Photoluminescent Safety Signs and Labels

Description

Studies of the 9/11 World Trade Center events prompted New York, Connecticut and California municipalities to require photoluminescent markings in their commercial buildings to aid in emergency evacuations. More recently, NFPA code changes ensure photoluminescent marking for exit stair pathways. To support these changes, Graphic Products, Inc. has released an illustrated, easy-to-understand 12 page white paper, “Introduction to Photoluminescent Labels, Signs & Path Markings” for facility managers and contractors. Created to help keep facilities safe and compliant with local, state, national, and international regulations, this guide is available free from Graphic Products. What does photoluminescent technology provide? A way to clearly mark exit pathways and provide emergency information that will be visible in smoky conditions and when lights fail. Since no power is required, photoluminescent labels and signs provide a reliable and safe approach to identify hazards, provide directions and display critical information during an emergency. How does it work? Technology involves mixing light-storing crystals into labeling materials. Strontium oxide aluminate crystals provide a stronger light and last longer than zinc sulfide crystals, which are used in glow in the dark toys. Three key factors impact the strength and duration of the luminance:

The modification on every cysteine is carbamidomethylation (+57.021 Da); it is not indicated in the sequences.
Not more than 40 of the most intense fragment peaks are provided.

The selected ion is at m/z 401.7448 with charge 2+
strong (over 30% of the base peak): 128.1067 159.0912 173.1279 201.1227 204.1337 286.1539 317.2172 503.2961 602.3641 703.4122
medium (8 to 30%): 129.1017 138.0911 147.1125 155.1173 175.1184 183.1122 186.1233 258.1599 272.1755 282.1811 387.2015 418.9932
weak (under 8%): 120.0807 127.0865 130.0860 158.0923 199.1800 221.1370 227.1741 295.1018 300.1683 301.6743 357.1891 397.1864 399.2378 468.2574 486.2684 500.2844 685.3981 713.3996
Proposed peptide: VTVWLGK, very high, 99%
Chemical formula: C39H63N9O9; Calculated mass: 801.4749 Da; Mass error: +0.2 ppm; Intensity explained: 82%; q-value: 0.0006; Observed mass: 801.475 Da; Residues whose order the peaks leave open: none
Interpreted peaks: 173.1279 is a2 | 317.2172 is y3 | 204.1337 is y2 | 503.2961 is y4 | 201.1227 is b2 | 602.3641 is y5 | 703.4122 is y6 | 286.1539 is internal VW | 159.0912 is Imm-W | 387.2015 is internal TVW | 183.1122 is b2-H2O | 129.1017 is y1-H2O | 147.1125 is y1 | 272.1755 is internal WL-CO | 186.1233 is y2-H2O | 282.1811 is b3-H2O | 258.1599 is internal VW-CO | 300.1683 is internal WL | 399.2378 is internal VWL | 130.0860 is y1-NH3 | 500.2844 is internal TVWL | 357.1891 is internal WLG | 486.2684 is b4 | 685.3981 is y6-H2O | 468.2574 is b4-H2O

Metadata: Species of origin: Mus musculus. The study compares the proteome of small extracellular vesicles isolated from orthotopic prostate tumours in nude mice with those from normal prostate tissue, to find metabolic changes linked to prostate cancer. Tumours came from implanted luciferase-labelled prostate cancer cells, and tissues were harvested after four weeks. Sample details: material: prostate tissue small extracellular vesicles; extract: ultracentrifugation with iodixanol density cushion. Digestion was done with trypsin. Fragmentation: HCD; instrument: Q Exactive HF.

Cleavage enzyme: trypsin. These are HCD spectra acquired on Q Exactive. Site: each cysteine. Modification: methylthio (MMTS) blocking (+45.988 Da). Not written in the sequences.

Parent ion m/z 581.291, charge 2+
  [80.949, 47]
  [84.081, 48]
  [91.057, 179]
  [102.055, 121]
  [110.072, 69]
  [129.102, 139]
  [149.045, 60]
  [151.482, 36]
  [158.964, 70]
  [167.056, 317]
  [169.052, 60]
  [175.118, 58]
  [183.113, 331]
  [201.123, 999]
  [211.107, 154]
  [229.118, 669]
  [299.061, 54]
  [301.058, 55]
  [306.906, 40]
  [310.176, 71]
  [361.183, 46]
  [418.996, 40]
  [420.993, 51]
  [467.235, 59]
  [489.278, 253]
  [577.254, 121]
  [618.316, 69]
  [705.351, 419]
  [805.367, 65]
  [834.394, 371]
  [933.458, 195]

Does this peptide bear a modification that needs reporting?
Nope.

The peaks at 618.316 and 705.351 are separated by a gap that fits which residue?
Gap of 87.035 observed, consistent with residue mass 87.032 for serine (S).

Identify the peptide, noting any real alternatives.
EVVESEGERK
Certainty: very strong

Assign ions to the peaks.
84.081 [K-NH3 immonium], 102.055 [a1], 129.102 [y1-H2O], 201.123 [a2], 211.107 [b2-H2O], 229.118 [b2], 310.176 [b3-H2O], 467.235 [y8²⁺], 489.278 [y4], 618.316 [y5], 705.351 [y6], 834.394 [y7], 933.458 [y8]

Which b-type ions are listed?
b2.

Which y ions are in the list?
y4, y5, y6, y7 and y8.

• The type of light. Fluorescent and halogen lights charge more effectively than incandescent light. Although sunlight is also effective, UV rays deteriorate these signs and labels.
  • Light intensity. The greater the intensity, the faster the charging rate.
  • Illumination charge time. Typical recharge times range from 30-60 minutes. 
 Emergency photoluminescent applications include:
  • Door frames
  • Hallways/pathways
  • Stairways and handrails
  • Windows
  • Fire extinguishers
All buildings covered by NFPA 101 Life Safety Code Section 7.2.2.5.5 The guide also includes codes and standards from the International Building Code, the National Fire Protection Agency (NFPA), the American Society for Testing and Materials (ASTM), Underwriters Laboratories, the California Building Code, New York City (post 9/11) and Connecticut codes.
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